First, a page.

JLMCDANIEL
Re: 100 amp to 150 amp
Ernie_Fergler wrote:

Morning Jack
Once again we enter into the realm of the regional thing. In central Pa. the homeowner {or the electrician} is responsible for the SE cable and the meter base. {overhead service}
Back to the OP, I am sure the power concern will have a record of the size cable used in the service drop.

Ernie, you got me again, here the co-op handles everything to and including the meter base.
Jack

Ernie_Fergler
Re: 100 amp to 150 amp
JLMCDANIEL wrote:

Ernie, you got me again, here the co-op handles everything to and including the meter base.
Jack

Would the co-op bill the homeowner for providing those materials & services?

JLMCDANIEL
Re: 100 amp to 150 amp

When I put mine in they furnished the base, I had to do the trenching (underground line from pole), they ran the cabling from the Xformer to the base and connected to the base no charge. I think they now charge for the base and a limited run, you have to pay for any additional distance and poles if required..
Jack

Ernie_Fergler
Re: 100 amp to 150 amp
JLMCDANIEL wrote:

When I put mine in they furnished the base, I had to do the trenching (underground line from pole), they ran the cabling from the Xformer to the base and connected to the base no charge. I think they now charge for the base and a limited run, you have to pay for any additional distance and poles if required..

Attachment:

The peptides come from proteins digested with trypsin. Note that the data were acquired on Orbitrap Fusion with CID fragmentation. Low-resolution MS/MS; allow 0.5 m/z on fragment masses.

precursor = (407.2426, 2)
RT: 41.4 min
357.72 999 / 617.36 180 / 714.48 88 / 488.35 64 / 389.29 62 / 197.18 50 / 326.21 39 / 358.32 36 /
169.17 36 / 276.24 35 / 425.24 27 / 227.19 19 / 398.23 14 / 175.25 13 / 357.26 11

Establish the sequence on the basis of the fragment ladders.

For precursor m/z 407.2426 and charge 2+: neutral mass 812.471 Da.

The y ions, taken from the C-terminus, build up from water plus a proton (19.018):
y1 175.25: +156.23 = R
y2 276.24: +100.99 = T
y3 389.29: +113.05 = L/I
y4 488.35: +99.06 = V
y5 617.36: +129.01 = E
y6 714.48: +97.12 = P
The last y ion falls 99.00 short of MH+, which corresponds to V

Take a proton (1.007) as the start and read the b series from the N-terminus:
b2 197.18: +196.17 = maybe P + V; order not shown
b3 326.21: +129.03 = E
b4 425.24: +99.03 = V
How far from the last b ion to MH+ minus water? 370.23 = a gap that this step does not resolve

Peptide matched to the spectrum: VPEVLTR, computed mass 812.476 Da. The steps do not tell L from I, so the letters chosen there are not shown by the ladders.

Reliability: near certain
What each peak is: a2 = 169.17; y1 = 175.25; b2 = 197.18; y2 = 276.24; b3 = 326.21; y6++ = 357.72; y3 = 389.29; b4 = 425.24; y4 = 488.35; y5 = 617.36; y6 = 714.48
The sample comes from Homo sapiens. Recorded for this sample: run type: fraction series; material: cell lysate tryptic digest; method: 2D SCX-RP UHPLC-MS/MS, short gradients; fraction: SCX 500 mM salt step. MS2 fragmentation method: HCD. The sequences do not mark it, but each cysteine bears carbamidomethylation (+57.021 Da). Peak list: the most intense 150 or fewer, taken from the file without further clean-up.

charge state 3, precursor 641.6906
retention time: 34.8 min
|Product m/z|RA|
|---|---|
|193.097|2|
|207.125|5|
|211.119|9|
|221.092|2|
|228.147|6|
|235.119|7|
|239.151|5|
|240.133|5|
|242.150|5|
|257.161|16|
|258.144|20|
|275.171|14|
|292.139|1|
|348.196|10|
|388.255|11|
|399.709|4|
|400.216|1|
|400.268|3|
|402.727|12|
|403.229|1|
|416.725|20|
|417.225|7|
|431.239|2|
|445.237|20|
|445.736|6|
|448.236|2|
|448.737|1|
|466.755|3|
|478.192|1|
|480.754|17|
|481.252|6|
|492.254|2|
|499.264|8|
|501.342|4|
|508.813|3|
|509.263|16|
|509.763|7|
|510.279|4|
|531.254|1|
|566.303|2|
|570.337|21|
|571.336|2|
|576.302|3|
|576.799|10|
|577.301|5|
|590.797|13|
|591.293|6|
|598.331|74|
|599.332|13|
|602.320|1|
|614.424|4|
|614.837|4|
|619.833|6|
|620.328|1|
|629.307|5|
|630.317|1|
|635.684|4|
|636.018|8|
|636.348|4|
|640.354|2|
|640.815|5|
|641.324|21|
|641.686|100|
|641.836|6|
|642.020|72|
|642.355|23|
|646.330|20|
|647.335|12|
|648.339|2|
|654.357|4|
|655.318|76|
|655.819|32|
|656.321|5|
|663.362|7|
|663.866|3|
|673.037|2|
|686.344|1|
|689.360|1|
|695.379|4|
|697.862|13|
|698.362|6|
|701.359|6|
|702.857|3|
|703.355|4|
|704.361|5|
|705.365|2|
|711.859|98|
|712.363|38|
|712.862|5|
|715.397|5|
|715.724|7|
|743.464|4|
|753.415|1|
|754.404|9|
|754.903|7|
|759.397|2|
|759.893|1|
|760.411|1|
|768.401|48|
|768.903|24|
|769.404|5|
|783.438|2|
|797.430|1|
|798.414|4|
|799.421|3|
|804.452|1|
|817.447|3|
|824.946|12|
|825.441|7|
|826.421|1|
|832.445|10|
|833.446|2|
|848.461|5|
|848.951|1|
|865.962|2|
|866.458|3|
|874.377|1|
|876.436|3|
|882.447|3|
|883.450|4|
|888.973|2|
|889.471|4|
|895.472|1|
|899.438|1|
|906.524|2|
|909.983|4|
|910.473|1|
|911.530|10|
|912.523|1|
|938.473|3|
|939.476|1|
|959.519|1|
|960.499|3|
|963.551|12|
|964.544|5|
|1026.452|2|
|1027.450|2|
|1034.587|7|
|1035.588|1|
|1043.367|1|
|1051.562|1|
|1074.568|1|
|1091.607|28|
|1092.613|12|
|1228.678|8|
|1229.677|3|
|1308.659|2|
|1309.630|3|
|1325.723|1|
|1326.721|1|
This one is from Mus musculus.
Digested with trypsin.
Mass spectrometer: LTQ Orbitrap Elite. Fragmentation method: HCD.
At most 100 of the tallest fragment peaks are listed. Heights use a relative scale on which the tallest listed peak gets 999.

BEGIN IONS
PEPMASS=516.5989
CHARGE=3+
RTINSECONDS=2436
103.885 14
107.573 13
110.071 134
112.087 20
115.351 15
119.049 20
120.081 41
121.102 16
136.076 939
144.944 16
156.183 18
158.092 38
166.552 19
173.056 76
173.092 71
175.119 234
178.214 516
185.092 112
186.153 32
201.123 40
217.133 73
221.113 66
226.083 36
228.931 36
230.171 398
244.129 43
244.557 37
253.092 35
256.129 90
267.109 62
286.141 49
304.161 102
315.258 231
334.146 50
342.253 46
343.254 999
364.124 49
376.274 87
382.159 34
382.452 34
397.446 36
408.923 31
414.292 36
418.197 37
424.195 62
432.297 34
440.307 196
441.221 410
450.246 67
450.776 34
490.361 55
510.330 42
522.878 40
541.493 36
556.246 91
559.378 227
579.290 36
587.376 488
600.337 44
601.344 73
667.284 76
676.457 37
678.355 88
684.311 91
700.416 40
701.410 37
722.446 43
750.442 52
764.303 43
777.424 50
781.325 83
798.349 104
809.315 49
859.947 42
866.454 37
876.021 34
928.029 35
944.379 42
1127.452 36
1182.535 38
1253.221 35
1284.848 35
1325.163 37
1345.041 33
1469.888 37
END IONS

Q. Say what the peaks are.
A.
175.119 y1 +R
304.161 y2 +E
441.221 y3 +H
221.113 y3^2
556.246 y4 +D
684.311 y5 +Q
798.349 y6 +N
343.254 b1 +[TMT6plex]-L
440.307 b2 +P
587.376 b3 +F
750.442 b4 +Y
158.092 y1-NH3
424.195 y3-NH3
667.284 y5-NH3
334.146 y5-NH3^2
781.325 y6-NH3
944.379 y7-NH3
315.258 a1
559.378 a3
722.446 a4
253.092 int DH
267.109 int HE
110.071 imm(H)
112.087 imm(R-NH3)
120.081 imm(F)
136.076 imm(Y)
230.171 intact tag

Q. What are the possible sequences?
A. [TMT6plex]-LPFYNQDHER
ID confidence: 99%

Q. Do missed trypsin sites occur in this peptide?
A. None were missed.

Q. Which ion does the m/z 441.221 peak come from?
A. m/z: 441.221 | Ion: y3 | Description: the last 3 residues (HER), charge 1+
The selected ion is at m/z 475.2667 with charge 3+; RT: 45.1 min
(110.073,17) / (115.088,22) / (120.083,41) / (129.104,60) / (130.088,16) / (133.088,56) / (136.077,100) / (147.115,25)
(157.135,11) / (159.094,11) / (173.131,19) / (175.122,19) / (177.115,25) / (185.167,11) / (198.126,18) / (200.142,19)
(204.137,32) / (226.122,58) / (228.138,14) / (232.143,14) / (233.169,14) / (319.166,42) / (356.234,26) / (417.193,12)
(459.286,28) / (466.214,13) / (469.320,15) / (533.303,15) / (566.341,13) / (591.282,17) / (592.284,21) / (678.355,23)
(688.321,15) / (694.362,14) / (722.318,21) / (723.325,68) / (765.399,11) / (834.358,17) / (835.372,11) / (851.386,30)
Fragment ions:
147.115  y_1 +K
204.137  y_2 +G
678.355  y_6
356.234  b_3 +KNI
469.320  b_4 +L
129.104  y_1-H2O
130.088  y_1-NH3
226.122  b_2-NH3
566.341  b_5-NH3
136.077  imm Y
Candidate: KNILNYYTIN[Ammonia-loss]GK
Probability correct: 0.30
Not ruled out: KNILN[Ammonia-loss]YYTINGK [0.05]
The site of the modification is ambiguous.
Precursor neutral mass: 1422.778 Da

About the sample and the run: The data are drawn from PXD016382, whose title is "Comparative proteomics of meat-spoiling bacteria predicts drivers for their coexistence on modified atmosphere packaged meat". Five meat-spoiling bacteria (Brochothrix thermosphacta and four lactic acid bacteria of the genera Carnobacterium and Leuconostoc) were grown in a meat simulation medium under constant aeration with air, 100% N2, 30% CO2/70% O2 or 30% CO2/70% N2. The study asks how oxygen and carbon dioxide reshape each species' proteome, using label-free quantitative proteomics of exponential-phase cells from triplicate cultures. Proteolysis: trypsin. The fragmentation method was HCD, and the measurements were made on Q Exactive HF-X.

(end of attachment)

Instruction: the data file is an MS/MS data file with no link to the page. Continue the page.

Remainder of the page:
Jack

Thanks for the info.
Sounds like buried cable work is done in the same fashion in both places. Here you install the PVC and tug a string line though and the power concern will tug the cable.

NEC
Re: 100 amp to 150 amp
reenieandrod wrote:

Luckily, the underground wires were inside 4" corrugated plastic tile, so all he had to do was pull out the old wires, and pull the larger ones to replace the smaller wires.

I have never even heard of a 150 amp service, and several of my uncles were electricians their entire lives, all over 40 years each.

I am sure you are a wonderful and well meaning person, renigotrode, but your posts about electrical make little if any sense.

Would you please tell us what the "4" corrugated plastic tile" was?